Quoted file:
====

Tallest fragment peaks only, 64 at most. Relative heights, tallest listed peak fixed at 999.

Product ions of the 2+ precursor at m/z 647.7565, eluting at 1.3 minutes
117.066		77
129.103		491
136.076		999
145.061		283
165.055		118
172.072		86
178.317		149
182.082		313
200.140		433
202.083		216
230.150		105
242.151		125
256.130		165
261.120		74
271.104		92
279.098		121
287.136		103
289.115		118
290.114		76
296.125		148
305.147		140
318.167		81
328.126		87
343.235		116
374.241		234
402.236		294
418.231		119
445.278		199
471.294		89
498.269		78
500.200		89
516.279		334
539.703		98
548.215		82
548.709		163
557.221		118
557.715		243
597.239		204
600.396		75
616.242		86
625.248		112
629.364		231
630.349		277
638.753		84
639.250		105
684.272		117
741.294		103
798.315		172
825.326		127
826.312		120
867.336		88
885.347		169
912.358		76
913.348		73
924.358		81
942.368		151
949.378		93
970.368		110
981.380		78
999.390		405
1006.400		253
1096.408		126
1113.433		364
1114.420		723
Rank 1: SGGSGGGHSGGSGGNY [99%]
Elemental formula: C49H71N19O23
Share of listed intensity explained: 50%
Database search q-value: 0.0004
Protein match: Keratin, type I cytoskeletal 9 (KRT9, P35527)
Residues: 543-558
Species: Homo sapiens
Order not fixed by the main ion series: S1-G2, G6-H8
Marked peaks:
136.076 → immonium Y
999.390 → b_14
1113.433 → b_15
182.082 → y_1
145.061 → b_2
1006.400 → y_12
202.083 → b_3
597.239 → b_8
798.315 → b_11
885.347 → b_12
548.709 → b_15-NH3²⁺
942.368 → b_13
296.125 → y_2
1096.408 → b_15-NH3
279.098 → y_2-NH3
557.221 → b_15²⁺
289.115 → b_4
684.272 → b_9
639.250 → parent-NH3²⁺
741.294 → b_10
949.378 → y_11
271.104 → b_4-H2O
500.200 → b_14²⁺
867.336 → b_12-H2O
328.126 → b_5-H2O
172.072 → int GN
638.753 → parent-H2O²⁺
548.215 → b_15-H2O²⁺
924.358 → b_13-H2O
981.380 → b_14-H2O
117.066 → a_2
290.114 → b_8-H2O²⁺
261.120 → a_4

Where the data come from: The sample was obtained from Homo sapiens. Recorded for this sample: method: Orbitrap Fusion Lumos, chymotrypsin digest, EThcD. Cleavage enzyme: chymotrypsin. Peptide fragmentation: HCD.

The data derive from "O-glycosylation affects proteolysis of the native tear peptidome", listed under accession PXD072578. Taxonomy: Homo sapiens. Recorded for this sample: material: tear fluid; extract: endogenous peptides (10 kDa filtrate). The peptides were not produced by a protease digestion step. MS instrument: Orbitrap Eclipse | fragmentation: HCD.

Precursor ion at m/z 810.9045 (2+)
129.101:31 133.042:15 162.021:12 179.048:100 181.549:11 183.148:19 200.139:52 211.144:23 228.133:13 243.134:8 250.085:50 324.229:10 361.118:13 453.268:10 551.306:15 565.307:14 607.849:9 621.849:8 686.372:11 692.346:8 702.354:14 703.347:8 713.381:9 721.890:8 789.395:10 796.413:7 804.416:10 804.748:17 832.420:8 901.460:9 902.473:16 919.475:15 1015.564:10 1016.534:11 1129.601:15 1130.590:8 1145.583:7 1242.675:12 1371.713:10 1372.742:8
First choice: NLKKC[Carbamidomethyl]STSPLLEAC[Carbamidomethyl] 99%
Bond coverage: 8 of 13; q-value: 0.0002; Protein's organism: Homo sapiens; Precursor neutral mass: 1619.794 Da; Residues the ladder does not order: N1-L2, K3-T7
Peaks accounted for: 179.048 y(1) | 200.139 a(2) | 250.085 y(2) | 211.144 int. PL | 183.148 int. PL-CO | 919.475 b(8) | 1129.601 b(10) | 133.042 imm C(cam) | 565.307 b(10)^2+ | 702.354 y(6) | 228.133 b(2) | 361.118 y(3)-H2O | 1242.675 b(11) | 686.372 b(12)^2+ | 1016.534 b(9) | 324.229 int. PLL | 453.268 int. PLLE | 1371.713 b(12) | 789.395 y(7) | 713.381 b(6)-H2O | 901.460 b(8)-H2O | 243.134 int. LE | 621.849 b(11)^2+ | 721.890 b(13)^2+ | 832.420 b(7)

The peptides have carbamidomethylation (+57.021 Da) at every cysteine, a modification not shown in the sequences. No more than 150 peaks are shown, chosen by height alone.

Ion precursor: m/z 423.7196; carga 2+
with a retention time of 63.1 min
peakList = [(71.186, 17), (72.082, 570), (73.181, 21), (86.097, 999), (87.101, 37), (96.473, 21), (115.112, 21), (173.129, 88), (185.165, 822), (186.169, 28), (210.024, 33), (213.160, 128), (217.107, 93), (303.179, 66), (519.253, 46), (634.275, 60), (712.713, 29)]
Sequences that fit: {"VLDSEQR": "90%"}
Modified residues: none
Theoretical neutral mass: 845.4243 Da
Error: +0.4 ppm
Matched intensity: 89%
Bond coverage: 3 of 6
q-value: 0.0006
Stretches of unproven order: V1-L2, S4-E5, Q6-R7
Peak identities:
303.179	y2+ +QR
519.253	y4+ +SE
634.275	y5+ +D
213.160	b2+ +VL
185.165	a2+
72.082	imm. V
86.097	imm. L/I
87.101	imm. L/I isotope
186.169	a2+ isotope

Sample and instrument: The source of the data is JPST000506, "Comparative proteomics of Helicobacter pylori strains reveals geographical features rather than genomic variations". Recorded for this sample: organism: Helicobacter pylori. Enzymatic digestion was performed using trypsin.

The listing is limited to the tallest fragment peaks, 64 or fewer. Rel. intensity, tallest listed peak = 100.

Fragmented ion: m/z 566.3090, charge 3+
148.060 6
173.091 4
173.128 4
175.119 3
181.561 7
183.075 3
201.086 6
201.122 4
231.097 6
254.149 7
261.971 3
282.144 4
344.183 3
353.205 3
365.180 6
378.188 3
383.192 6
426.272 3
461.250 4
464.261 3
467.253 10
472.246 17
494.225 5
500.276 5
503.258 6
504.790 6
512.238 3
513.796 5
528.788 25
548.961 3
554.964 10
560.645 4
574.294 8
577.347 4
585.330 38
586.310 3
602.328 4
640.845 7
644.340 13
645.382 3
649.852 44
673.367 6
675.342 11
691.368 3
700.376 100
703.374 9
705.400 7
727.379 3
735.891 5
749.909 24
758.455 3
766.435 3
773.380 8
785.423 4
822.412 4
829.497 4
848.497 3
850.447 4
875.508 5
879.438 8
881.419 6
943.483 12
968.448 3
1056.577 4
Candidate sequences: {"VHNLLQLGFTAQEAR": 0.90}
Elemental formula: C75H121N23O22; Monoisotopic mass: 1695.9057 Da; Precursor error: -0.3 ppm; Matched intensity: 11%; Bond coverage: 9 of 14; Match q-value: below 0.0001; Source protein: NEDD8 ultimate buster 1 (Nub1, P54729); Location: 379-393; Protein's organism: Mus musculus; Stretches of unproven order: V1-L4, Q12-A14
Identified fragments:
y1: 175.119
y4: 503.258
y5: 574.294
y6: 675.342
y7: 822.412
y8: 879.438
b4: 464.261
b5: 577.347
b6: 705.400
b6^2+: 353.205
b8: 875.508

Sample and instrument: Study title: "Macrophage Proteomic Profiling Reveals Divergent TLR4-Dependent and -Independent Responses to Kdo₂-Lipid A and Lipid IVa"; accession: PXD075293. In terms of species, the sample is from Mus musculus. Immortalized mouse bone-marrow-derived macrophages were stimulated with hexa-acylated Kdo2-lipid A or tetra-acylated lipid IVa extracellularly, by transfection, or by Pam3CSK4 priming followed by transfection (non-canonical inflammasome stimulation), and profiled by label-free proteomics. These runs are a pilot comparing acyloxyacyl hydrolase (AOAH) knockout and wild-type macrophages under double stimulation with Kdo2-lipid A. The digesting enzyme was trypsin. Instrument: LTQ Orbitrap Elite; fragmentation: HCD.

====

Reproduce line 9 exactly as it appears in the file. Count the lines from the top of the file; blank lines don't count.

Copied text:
178.317		149